Finnair has once again been chosen as Finland's most sustainable brand among airlines
Finnish consumers ranked Finnair as the most sustainable brand within airlines in the Sustainable Brand Index 2021 survey.*
What have we done for responsibility over the past year?
During the pandemic, emissions from flying were drastically reduced, but the social and economic costs were high as jobs were lost in both the aviation and tourism industries. As flying gradually begins to recover, we need to ensure that emissions do not recover at the same pace. Finnair has the most ambitious emissions reduction targets in the industry: by the end of 2025, we intend to halve the level of net emissions from 2019, and achieve carbon neutrality latest by the end of 2045.
We also worked on this during 2020.
Fuel efficiency is key
Fuel consumption for flights is our biggest environmental impact, and therefore our main goal is to reduce emissions from flight operations. Our goal is to fly every single flight as fuel-efficiently as possible.
Fuel efficiency is considered, for example, by choosing a fuel efficient route, optimising the load and weight of the aircraft and minimising queuing and unnecessary stops during taxiing, as well as using the airspace as efficiently as possible.
We share data on issues affecting fuel consumption with different teams and also partners so that everyone can support the same goal. We started cooperating with Fintraffic ANS at the beginning of the year, and we share our fuel data with them so that we can work together to develop fuel-efficient practices for air navigation.
In terms of emissions and fuel efficiency, a full flight is always better than an emptier one so that the emissions from flying per passenger remain lower. The pandemic period shrank our passenger numbers, so most of our flights are currently flown on smaller ATR and Embraer aircraft.
We closely monitor the development of demand, and we always strive to select the type of aircraft matching the number of passengers for each route and flight. Some of our aircraft have been in long-term parking and we have flown with our newest and most fuel-efficient aircraft. We fly our long-haul flights primarily with our new A350s, which are the absolute top in what comes to fuel efficiency.
Halving food waste
In 2018, we set a goal of halving food waste in our catering operations by the end of 2020. We achieved this goal and the amount of food waste generated on a daily basis was more than 57 kilos less than in 2018. By the end of 2019, we had already managed to halve the food waste per passenger and generate 50 kg less food waste per day than in 2018.However, due to the corona pandemic, 2020 was a challenging year and there was occasionally more food waste. Luckily we were able to donate most of the waste incurred to food aid to local organizations.
Now our goal is to further reduce food waste by 30 % by the end of 2022. In addition, we are moving forward with our goal of halving the use of single use plastic by the end of 2022. We have reduced plastic from various packaging materials, and this work continues.
Did you know that airplanes can be recycled efficiently? One of the oldest planes in our fleet, the Airbus A319 OH-LVB, which has been in use for 21 years, is currently being dismantled at Helsinki Airport.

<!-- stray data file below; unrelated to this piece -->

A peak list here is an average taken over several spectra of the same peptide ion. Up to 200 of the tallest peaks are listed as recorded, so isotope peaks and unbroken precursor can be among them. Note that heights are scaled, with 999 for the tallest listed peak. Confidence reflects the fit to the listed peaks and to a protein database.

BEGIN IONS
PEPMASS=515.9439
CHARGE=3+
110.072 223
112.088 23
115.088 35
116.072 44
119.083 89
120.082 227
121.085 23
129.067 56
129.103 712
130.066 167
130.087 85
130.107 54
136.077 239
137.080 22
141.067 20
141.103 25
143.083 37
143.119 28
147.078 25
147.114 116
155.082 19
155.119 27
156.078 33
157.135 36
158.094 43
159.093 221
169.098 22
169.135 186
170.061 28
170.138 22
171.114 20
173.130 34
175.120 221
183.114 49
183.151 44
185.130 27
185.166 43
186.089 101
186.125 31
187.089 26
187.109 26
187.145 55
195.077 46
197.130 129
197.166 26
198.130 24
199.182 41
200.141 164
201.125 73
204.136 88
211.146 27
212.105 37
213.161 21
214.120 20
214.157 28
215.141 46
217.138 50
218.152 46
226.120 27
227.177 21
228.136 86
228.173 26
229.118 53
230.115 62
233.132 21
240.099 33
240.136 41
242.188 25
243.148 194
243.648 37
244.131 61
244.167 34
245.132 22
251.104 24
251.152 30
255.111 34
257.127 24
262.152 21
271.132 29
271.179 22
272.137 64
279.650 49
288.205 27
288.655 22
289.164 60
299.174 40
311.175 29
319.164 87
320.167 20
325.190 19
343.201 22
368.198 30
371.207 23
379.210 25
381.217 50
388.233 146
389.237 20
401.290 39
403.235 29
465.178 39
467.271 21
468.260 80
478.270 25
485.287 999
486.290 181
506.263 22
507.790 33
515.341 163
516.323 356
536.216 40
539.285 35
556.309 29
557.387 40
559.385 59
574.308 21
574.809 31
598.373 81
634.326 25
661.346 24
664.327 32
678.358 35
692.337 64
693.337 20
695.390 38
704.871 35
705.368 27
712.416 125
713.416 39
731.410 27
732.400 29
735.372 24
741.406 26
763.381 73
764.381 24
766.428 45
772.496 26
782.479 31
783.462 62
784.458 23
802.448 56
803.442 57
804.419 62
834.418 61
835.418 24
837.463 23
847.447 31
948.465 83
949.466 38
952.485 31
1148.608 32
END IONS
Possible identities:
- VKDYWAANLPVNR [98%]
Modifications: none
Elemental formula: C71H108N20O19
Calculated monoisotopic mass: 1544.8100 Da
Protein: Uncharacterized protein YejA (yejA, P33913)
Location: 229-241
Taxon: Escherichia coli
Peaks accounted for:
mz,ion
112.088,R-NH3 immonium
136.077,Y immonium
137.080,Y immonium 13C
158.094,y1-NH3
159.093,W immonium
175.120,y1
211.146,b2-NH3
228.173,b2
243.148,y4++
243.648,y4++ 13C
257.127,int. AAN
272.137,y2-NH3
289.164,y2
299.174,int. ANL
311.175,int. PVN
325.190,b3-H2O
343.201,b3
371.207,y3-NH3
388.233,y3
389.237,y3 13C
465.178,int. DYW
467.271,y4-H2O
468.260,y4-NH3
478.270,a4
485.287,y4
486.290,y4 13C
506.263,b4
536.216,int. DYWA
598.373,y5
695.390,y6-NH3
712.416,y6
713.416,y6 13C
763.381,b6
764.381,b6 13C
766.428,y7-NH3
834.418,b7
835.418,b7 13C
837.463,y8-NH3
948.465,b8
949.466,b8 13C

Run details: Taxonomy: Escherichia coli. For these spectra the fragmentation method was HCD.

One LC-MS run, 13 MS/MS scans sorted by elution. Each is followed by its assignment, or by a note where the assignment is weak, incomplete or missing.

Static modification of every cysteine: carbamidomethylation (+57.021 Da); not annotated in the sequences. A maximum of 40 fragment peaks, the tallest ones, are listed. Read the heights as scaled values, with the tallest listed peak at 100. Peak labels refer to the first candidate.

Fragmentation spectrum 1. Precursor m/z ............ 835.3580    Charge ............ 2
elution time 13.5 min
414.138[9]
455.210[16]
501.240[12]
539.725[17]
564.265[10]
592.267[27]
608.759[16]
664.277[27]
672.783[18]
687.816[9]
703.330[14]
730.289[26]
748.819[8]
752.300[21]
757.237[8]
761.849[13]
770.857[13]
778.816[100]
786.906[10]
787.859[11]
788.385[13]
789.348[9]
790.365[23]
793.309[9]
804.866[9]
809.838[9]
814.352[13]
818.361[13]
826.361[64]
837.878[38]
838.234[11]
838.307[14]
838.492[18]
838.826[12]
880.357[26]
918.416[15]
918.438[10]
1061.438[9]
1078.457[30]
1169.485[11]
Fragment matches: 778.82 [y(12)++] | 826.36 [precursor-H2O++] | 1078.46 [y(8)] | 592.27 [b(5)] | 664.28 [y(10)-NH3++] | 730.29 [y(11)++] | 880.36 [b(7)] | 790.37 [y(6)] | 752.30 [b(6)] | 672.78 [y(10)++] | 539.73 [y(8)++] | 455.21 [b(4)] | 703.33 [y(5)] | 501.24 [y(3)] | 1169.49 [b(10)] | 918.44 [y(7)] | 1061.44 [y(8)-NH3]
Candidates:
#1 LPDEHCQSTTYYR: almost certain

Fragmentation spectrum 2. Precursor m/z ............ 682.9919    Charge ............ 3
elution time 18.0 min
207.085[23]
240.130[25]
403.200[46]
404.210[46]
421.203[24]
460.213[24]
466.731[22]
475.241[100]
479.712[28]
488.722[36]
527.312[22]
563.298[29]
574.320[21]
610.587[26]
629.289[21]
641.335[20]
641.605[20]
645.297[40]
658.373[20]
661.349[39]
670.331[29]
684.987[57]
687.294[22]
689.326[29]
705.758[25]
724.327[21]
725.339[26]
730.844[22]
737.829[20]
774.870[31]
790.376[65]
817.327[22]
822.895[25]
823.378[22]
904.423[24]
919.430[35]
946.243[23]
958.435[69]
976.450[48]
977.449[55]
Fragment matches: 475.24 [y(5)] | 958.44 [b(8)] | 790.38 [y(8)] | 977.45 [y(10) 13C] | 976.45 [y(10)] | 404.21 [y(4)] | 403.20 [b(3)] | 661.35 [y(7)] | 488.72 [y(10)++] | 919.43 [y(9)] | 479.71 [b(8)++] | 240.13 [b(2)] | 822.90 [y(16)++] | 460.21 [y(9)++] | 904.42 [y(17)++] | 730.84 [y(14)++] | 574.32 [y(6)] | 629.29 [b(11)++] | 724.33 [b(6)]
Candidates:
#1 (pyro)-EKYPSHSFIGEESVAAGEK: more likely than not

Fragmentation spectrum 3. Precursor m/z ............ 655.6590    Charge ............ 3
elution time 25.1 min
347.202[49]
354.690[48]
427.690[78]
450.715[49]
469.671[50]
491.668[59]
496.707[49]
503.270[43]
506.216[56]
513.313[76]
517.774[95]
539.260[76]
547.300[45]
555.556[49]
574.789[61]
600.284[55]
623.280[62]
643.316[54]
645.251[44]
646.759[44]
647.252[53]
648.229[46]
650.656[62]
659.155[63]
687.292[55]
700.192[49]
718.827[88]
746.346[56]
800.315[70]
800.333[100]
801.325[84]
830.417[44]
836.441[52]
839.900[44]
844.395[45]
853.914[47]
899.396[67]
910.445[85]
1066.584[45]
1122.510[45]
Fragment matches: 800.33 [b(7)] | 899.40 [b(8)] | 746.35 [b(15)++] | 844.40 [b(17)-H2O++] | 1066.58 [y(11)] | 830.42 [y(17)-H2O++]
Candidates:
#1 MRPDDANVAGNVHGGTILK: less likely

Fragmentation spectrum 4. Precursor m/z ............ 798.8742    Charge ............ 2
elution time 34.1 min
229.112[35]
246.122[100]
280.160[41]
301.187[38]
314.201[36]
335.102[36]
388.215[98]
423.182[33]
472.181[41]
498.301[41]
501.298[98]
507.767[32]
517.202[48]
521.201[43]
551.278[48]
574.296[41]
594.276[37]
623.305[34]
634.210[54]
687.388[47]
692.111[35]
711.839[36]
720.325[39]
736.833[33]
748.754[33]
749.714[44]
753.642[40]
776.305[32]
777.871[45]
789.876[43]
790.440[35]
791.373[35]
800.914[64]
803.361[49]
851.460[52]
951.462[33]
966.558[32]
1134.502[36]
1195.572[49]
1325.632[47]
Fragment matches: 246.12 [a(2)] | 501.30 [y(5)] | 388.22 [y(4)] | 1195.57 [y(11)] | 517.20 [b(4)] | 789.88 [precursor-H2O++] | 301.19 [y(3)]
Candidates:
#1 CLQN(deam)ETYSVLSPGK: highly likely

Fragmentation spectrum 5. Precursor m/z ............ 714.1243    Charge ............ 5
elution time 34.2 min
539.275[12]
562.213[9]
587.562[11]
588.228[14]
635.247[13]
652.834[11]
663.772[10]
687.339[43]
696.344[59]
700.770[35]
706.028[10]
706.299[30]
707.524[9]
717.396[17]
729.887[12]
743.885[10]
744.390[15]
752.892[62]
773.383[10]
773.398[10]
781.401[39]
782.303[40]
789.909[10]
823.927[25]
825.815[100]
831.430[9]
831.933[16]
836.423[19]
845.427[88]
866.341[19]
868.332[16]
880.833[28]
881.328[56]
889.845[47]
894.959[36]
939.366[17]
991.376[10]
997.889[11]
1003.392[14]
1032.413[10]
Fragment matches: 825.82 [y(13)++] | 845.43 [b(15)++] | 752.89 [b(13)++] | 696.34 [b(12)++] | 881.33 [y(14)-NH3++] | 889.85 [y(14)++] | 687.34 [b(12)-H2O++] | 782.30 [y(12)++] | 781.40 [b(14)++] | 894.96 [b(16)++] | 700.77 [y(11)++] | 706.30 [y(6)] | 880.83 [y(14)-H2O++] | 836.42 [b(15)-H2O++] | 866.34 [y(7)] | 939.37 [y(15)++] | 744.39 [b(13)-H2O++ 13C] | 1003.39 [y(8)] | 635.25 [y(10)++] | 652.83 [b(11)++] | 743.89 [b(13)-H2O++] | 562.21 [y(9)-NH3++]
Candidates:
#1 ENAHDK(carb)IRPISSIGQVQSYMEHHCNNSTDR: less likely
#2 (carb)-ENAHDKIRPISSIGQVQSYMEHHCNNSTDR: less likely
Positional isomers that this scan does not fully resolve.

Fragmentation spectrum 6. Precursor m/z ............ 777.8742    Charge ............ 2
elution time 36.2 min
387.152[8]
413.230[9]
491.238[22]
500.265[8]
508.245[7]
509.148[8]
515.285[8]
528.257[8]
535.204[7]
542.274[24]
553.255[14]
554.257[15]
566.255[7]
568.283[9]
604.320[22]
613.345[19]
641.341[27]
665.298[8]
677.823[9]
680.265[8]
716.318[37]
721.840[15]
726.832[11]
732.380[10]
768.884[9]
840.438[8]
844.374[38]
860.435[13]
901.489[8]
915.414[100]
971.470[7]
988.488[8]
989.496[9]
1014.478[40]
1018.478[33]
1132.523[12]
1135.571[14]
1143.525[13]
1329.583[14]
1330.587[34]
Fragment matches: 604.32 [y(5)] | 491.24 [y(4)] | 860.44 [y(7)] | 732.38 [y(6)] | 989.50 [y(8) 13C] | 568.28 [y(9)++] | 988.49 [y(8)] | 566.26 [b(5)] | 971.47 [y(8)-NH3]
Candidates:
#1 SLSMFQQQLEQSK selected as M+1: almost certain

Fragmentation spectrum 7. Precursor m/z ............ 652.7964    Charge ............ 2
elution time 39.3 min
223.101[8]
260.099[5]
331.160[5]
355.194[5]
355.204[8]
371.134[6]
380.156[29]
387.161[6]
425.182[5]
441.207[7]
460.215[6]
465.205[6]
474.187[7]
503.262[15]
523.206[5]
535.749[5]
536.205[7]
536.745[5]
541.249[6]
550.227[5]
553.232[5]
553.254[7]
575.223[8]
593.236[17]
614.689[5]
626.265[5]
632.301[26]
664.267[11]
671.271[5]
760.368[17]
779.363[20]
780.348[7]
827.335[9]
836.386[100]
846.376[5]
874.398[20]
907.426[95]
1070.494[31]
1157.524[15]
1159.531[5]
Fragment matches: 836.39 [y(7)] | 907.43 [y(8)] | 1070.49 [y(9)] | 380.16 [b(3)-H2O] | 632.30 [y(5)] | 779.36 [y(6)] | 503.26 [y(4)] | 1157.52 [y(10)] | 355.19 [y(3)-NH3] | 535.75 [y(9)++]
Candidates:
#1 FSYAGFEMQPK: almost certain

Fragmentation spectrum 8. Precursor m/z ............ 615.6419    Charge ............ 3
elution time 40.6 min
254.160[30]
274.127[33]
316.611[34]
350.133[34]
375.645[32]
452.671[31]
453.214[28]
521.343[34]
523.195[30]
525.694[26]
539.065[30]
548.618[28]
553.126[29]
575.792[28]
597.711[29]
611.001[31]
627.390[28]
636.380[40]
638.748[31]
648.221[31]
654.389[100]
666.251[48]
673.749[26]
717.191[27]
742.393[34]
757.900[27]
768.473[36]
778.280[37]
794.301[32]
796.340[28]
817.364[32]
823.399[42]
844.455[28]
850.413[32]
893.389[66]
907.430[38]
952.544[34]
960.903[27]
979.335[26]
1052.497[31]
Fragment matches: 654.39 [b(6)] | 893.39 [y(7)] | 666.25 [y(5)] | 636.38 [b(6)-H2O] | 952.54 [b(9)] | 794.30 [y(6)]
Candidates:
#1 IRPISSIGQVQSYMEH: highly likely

Some of the aircraft’s parts will be used in our other aircraft after careful inspection and possible overhaul. About 90-95% of the aircraft can be reused or recycled. The body will end up as aluminum bars, which can be used to manufacture, for instance, beverage cans.
We are dismantling the plane ourselves because this allows us to employ our mechanics during a time when their normal workload has decreased due to the lower traffic numbers.
Social and economic responsibility
The pandemic year showed us how closely linked environmental, social and economic responsibility are. Emissions from flying decreased when travel came to a halt, but the social and economic costs were high as jobs were lost and thousands of people were on furlough.
Flight connections play an important role in the vitality of regions, and tourism globally provides a livelihood for around 100 million people. We, too, had to lay off approximately 600 people, and built a change program called NEXT, which provides personal support for the re-employment of those made redundant.
Aviation is not bad, but emissions are, and we need to address this challenge for our industry. Solving the climate challenge of aviation requires the ability to invest, which has been burdened by the economic losses caused by the pandemic. The faster flying can recover, the faster airlines can continue to invest in more fuel-efficient engine technology and sustainable aviation fuels.
“Finnair's sustainability targets have not changed during the pandemic, and the means of achieving them have remained largely the same. It is important that as our traffic recovers after the pandemic, our emissions will not return to the same level. The climate challenges of flying need to be solved, so that the social and economic benefits of aviation can continue in Finland and around the world,” says Finnair’s Head of Sustainability Anne Larilahti.
* The Sustainable Brand Index survey is the largest brand study in the Nordic countries focusing on sustainability. It is conducted annually in Finland, Sweden, Norway, Denmark, the Netherlands, Estonia, Latvia and Lithuania. This year, 9,900 people in Finland responded to the study. Every brand is evaluated by about 1 000 consumers. In total 212 brands have been measured in the Finnish study, of which 8 of them Airlines